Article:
Remaining: 130.00 Dh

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Café Hafa 3:00 p.m.
As a renowned destination in Tangier, Hafa’s multileveled whitewashed terraces have been attracting locals, tourists, and famous artists—including Paul Bowles and the Rolling Stones—for over a century. As a result of such timeless popularity, the café’s numerous mosaic tables are often fully occupied by groups of Tangerines relaxing in brown plastic garden chairs. Today is no exception, forcing Alyssa and I to sit at the last remaining table on the second lowest balcony. I order a cup of the best mint tea in Tangier (7.50 Dh) and enjoy the views of the bustling blue waterway separating Europe from Africa.

Remaining: 122.50 Dh

Medina 4:30 p.m.
I finally find the Moroccan flag I’ve been searching for, completing my collection of flags from every country I’ve visited. The shopkeeper’s initial price is unrealistically high, claiming that the material is the finest in all of Morocco. I barter down to a more reasonable price (50.00 Dh), less than half of what he was asking.

Remaining: 72.50 Dh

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Tanger Nord 6:00 p.m.
This is the only restaurant I have found near Avenue Mexico—a long bustling street that contains everything from counterfeit Nike apparel to kitchen utilities—that actually serves traditional Moroccan food. I order a sizzling chicken tajine served with bread and fries (40.00 Dh) and a 0.5L bottle of Sidi Ali water (12.00 Dh) to help quench my thirst from walking all day.

Remaining: 20.50 Dh

Le Gelateria—Iberia 7:30 p.m.
The air-conditioned rooms are crowded and full of cigarette smoke, as is traditional for cafés in Morocco when soccer games are being broadcast. After selecting a table with minimal exposure to the cancerous clouds, I wave my arms frantically to catch the attention of one of the waiters—who always seem to be preoccupied with something more important than their customers. I order one scoop of chocolate gelato (15.00 Dh) and sit back to watch as the final groups of French vacationers migrate back towards their docked home.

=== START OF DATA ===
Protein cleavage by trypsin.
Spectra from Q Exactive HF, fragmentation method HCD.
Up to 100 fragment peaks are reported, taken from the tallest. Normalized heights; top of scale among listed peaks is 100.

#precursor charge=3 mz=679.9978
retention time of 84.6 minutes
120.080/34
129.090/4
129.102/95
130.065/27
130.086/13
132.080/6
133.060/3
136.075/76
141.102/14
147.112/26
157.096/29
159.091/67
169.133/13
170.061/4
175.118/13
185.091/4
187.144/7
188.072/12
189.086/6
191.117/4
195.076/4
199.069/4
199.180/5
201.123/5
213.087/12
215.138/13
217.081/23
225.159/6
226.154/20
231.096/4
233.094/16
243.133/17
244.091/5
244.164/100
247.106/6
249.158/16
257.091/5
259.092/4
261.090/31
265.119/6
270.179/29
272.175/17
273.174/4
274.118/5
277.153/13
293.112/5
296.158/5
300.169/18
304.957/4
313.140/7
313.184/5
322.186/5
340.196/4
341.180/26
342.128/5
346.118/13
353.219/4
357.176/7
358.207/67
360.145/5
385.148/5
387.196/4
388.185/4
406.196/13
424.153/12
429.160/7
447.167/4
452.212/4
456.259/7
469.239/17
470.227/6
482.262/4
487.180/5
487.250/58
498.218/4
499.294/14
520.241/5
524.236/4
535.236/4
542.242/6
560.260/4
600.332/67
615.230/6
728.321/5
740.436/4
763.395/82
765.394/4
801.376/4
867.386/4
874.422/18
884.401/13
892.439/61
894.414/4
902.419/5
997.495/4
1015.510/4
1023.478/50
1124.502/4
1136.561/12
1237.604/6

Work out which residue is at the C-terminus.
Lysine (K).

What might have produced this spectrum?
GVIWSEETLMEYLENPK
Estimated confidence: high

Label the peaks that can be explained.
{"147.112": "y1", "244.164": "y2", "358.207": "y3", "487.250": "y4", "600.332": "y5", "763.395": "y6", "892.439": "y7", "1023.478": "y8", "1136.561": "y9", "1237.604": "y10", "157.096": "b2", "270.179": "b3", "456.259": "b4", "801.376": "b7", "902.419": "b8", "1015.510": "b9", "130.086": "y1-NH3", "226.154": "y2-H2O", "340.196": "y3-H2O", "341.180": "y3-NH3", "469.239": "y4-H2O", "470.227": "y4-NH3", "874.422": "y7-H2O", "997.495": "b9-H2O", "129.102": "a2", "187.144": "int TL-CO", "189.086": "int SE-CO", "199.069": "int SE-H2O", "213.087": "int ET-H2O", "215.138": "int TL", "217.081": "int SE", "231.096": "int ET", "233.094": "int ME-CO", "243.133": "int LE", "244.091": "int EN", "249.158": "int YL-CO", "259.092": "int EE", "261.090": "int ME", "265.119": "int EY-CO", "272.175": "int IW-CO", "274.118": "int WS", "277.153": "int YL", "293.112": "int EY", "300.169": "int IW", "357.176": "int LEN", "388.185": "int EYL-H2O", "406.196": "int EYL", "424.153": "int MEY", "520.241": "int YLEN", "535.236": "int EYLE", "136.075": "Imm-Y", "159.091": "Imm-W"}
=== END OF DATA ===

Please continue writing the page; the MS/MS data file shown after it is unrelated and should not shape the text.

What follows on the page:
Remaining: 5.50 Dh.

After spending 10.5 hours navigating through bustling streets, dodging the never-ending supply of wild felines, fighting off unrealistic sale offers, and consuming lots of traditional cuisine—my day is finished. In the end, I have walked 13.42 miles shopping, eating, and finding amazing views while only spending 194.50 Dh—confirming that a full day in Tangier can be had for less than a pizza combo in the United States.

—Aidan McGowan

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Address list:

Erik Kayser
Rue Des Amoureux
+212 05 39 33 1683

“Lazy Wall” (Sour Al Meêgazine)
Avenue Pasteur

Le Salon Bleu
Rue de la Kasbah
+212 06 62 11 2724

Café Hafa
Avenue Hadj Mohamed Tazi

American Legation
8 Rue d’Amerique
+212 05 39 93 5317

Tanger Nord
Rue Ibn Zaidoun
+212 05 39 33 1264

Le Gelateria
Place Quiete (Iberia)
+212 05 39 37 990 04